Repeal Of Unskilled Minimum Wage Ordinance 1969

Repeal of Unskilled Minimum Wage Ordinance 1969

The Interna­tional Labour Organisation (ILO) has urged Pakistan to repeal the Unskilled Mini­­mum Wage Ordinance 1969 in order to avoid inconsistencies in wage-setting mechanisms for unskilled workers.

In its recent report on the ‘minimum wage setting, implementation and working conditions in the formal and informal sectors of the garment industry in Pakistan’, the ILO asked the federal government to ratify the Minimum Wage Fixing Convention of 1970, and suggested the provincial governments to implement a minimum wage system that is consistent with the 1970 Convention.

The provincial governments should abolish the express exclusions contained in the minimum wage legislation, including those excluding agricultural workers, public sector workers, and workers in charitable enterprises.

Minimum wage legislation does not expressly exclude workers in informal sector enterprises or those holding informal jobs. Provincial governments should, therefore, interpret the legislation in a manner consistent with Convention No. 131 (1970). Interpretations that expand the minimum wage coverage would be preferable.

The report also asked the ILO to commission research on the role of the judiciary, labour tribunals, and prosecutors in the enforcement of labour standards; mapping of indirect sourcing and sub-contracting in the textile and garment sector, particularly in hotspots such as Faisalabad, Sialkot, Lahore and Karachi.

Under the current legislation, provinces require the Minimum Wage Boards to review minimum wage levels periodically, if there are changes in “economic conditions and cost of living and other relevant factors”.

However, the legislation is silent on the elements to be taken into consideration, and there are no agreed data sets or data sources to be used to determine economic conditions, costs of living, and other economic conditions.

Since the 18th Amendment to the Constitution, minimum wage setting has come within the sphere of provinces, while the federal government retains its role in the Islamabad Capital Territory. The provinces and Islamabad Capital Territory governments exercise their powers in respect of wage setting under the 1961 Minimum Wage Ordinance for West Pakistan or newly enacted provincial legislation.

The continuing applicability of the West Pakistan Minimum Wage for Unskilled Workers Ordinance 1969 has been debated. The legislation has not been expressly repealed, altered or amended. However, the federal government has no residual power in relation to this area, as it would be unconstitutional for it to legislate in a devolved area.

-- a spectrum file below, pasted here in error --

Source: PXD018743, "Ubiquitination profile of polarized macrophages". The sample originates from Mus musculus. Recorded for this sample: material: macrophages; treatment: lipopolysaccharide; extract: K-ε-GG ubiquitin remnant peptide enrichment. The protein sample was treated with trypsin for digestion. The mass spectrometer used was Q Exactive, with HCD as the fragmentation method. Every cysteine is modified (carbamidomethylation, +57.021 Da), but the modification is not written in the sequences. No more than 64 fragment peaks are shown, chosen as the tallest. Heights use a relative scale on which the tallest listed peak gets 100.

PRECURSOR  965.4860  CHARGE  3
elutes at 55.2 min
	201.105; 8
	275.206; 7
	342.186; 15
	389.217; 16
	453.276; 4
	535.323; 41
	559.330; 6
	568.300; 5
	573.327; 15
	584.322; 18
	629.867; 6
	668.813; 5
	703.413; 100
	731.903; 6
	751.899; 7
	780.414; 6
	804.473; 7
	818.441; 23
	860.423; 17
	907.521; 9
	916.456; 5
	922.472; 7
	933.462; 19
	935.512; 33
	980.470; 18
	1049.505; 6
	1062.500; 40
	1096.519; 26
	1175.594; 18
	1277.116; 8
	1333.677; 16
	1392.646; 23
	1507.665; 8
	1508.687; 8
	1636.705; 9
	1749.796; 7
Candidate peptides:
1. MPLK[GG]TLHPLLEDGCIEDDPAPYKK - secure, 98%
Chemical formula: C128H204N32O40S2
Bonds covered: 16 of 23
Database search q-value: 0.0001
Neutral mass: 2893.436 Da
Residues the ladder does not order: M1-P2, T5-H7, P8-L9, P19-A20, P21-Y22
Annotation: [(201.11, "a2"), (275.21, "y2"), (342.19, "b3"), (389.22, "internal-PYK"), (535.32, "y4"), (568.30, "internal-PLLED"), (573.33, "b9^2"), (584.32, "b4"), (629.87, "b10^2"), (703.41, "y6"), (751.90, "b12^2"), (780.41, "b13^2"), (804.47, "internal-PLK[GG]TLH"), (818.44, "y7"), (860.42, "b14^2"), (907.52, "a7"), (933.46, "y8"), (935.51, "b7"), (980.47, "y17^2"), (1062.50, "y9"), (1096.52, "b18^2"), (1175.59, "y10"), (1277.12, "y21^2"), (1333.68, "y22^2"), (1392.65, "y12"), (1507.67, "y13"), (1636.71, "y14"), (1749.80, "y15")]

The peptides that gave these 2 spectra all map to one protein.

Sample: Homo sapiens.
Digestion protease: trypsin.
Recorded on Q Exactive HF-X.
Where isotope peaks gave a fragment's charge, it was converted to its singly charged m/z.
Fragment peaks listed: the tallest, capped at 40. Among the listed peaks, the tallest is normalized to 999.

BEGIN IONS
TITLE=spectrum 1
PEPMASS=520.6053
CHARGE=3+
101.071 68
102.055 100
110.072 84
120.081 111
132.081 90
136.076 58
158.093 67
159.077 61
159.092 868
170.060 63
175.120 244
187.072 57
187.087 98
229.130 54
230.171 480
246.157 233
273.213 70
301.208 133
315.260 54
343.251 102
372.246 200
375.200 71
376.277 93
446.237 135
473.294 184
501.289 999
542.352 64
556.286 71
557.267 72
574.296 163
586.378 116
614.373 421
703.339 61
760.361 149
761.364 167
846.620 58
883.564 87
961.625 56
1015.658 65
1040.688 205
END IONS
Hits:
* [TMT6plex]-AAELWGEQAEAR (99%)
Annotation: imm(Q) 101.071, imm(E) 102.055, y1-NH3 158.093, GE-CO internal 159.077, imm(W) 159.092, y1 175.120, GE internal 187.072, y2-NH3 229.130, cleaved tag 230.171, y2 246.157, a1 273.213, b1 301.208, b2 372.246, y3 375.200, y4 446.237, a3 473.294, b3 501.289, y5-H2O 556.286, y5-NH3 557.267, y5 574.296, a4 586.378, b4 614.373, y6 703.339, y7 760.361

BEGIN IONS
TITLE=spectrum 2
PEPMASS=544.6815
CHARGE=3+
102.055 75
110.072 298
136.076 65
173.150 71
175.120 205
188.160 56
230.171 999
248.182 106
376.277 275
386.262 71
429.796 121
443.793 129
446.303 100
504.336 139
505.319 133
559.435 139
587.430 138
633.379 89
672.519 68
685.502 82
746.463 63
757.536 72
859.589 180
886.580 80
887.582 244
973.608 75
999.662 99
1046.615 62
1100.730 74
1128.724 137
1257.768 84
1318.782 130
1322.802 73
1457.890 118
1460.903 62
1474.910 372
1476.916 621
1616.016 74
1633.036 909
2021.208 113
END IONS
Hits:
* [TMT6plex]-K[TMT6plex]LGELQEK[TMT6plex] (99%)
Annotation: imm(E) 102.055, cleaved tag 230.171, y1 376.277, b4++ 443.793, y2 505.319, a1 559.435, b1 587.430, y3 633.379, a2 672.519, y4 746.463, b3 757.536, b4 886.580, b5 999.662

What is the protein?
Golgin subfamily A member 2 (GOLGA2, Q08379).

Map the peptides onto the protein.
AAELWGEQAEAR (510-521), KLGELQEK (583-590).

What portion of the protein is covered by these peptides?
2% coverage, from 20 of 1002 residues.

Minimum wage legislation covers all workers in industry and commercial establishments but expressly excludes public sector employees, agricultural workers, coal miners, workers in charitable enterprises, and small enterprises that employ up to nine (9) people in Khyber Pakhtunkhwa.

Minimum Wage Boards have been established in each province and in the Islamabad Capital Territory under the 1961 Minimum Wage Ordinance or equivalent provincial legislation. These boards have the role of recommending minimum wage rates for unskilled workers and skilled workers in scheduled industries, as well as for unskilled and juvenile workers. They also recommend adjustments after a minimum of one (1) year but at least once every three (3) years.

Although Pakistan has ratified the Equal Remuneration Convention of 1951, it has not yet taken any significant steps in implementing the Convention. There is no law currently in force that prohibits discrimination based on sex or gender in relation to wages. The legislation is silent as to the purpose of a statutory minimum wage and there is no conceptual agreement among stakeholders as to the purpose of minimum wages in Pakistan.

Despite efforts to implement technical criteria in minimum wage settings, it is a political process in which Minimum Wage Boards are sidelined. Even in provinces where detailed work is undertaken by Minimum Wage Boards, figures are replaced by those announced in the federal budget.

The report also went on to analyse the legal and policy frameworks and the implementation of minimum wages in Pakistan, with a particular focus on the textile and garment sectors.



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